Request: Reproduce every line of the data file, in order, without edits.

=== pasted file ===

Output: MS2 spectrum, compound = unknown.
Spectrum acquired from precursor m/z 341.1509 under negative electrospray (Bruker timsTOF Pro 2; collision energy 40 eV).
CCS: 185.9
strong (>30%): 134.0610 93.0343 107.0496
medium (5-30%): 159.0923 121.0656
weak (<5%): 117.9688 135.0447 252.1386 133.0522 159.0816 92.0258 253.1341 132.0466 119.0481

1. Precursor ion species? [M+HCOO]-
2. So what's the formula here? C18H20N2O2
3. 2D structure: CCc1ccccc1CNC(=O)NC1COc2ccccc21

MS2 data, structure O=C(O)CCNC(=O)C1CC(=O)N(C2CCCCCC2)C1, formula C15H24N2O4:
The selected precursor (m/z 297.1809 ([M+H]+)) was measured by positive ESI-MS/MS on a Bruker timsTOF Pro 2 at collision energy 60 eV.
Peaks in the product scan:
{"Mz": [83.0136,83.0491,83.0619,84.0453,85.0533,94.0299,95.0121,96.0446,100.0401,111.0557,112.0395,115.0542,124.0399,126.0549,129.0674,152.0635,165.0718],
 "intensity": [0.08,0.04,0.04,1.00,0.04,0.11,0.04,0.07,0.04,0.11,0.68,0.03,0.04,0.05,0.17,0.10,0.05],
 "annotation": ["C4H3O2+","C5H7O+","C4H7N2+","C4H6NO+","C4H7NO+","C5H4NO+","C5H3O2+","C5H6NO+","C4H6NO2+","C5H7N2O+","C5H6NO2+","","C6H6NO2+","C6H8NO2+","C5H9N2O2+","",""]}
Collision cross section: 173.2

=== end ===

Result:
Output: MS2 spectrum, compound = unknown.
Spectrum acquired from precursor m/z 341.1509 under negative electrospray (Bruker timsTOF Pro 2; collision energy 40 eV).
CCS: 185.9
strong (>30%): 134.0610 93.0343 107.0496
medium (5-30%): 159.0923 121.0656
weak (<5%): 117.9688 135.0447 252.1386 133.0522 159.0816 92.0258 253.1341 132.0466 119.0481

1. Precursor ion species? [M+HCOO]-
2. So what's the formula here? C18H20N2O2
3. 2D structure: CCc1ccccc1CNC(=O)NC1COc2ccccc21

MS2 data, structure O=C(O)CCNC(=O)C1CC(=O)N(C2CCCCCC2)C1, formula C15H24N2O4:
The selected precursor (m/z 297.1809 ([M+H]+)) was measured by positive ESI-MS/MS on a Bruker timsTOF Pro 2 at collision energy 60 eV.
Peaks in the product scan:
{"Mz": [83.0136,83.0491,83.0619,84.0453,85.0533,94.0299,95.0121,96.0446,100.0401,111.0557,112.0395,115.0542,124.0399,126.0549,129.0674,152.0635,165.0718],
 "intensity": [0.08,0.04,0.04,1.00,0.04,0.11,0.04,0.07,0.04,0.11,0.68,0.03,0.04,0.05,0.17,0.10,0.05],
 "annotation": ["C4H3O2+","C5H7O+","C4H7N2+","C4H6NO+","C4H7NO+","C5H4NO+","C5H3O2+","C5H6NO+","C4H6NO2+","C5H7N2O+","C5H6NO2+","","C6H6NO2+","C6H8NO2+","C5H9N2O2+","",""]}
Collision cross section: 173.2